Todd Bol died on October 18, of pancreatic cancer. He was 62.
Todd who? Never heard of him? Most people haven’t, he certainly wasn’t looking for fame back in 2009 when he was renovating his garage in Hudson, Wisconsin after losing his job. An old door was too beautiful to toss out, so, in a tribute to his mother, he fashioned it into a miniature country schoolhouse (she had been a teacher), put some of his mother’s books in it and planted it on his front lawn. Thus was born the original little free library.
After a garage sale when he noticed that more people were more interested in the library than in what he had to sell, Bol decided to aim high. Andrew Carnegie used his steel-and-railroad fortune to found 2,509 libraries (including what is now the Morris Graves Museum of Art). Bol aimed for one more, 2,510…reached just two years later! The actual Little Free Library organization, incorporated as a 501(c)(3) nonprofit in 2011, “aims to inspire a love of reading, build community, and spark creativity by fostering neighborhood book exchanges around the world.”
Today, over 75,000 Little Free Libraries can be found in 88 countries worldwide. That’s without any crusade, no TV ads, possibly the lowest-key publicity campaign in history. We’ve seen LFLs in France, Spain, Italy, Lithuania, Mexico, Vietnam, Greece … without even looking for them. We’ll just be wandering around and there one is, with the black-and-white “official” sign proclaiming its serial number. (It cost us, I think, $25 to get our numbered sign from the non-profit LFL organization — and we’ve seen plenty of little free libraries — no capital letters — that haven’t chosen to be “official.” No problem, they work just as well!)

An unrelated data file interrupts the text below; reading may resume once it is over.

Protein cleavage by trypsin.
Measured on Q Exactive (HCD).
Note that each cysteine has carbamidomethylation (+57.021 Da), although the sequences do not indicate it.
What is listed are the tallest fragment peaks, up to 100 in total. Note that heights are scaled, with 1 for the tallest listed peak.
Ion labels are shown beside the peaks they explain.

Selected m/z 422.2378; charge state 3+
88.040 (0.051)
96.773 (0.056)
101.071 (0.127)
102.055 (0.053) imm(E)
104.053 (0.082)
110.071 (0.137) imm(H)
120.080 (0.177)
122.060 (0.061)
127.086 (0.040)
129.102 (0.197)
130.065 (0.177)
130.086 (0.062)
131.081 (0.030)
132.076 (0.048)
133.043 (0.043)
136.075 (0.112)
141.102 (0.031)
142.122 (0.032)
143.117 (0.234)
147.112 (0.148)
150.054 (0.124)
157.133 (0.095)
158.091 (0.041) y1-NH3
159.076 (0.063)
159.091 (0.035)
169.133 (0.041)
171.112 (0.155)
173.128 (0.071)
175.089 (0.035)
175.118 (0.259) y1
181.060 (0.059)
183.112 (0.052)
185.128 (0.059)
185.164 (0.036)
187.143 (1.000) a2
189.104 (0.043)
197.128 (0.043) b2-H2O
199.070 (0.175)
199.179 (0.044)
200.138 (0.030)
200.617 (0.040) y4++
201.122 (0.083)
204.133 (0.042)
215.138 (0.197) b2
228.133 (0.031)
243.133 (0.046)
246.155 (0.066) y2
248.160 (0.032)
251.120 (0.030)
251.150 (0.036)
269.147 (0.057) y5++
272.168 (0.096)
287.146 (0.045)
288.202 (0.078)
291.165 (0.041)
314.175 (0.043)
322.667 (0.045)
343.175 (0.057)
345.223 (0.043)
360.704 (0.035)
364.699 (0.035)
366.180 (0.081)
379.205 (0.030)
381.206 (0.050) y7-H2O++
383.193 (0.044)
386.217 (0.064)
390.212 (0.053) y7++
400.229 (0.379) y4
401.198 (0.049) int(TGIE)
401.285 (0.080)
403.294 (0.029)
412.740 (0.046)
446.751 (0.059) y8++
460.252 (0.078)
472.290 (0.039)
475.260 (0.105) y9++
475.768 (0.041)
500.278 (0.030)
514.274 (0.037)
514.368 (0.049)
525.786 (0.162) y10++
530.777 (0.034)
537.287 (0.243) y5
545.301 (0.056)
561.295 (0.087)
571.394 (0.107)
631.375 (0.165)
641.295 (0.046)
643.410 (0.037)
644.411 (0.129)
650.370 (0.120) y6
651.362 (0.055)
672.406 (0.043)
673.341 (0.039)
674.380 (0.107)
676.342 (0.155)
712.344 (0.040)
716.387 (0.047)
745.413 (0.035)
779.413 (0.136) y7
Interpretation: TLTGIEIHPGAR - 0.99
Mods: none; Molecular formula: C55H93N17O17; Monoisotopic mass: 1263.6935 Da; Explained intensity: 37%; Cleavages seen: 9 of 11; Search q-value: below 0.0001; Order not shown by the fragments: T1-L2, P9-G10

Louisa and I had paused in Weaverville in 2012, fresh from a hike (more like, exhausted) in the eastern Trinities when she came running over to me. “You’ve got to see this,” she said. “This” was our introduction to the LFL craze, a tidy little box in the park opposite the Joss House on Highway 199 with the sign, “Little Free Library: Take a Book, Leave a Book.” About two dozen books showed behind a clear acrylic window in the door. “Let’s do it!” she said. A quick trip to our local thrift store netted us an old standing desk for $18 (senior discount, you know). A couple of hours hacking, sawing, sanding and painting, and our own LFL was ready for business.
Except, it’s not “our own.” That’s the beauty of it. Sure we keep an eye on it, and, in its original exposed location in the Redwood Curtain Theatre (thanks guys!), it needed the odd bit of maintenance, but by and large it takes care of itself in its new location in Old Town Coffee and Chocolates. That is, people do. We don’t know them, they don’t know us, but they supply the necessary TLC to keep the library stocked, books tidily lined up. It’s a no-muss, no-fuss project, entropy in-entropy out in a happy balance.
Thanks Todd, RIP.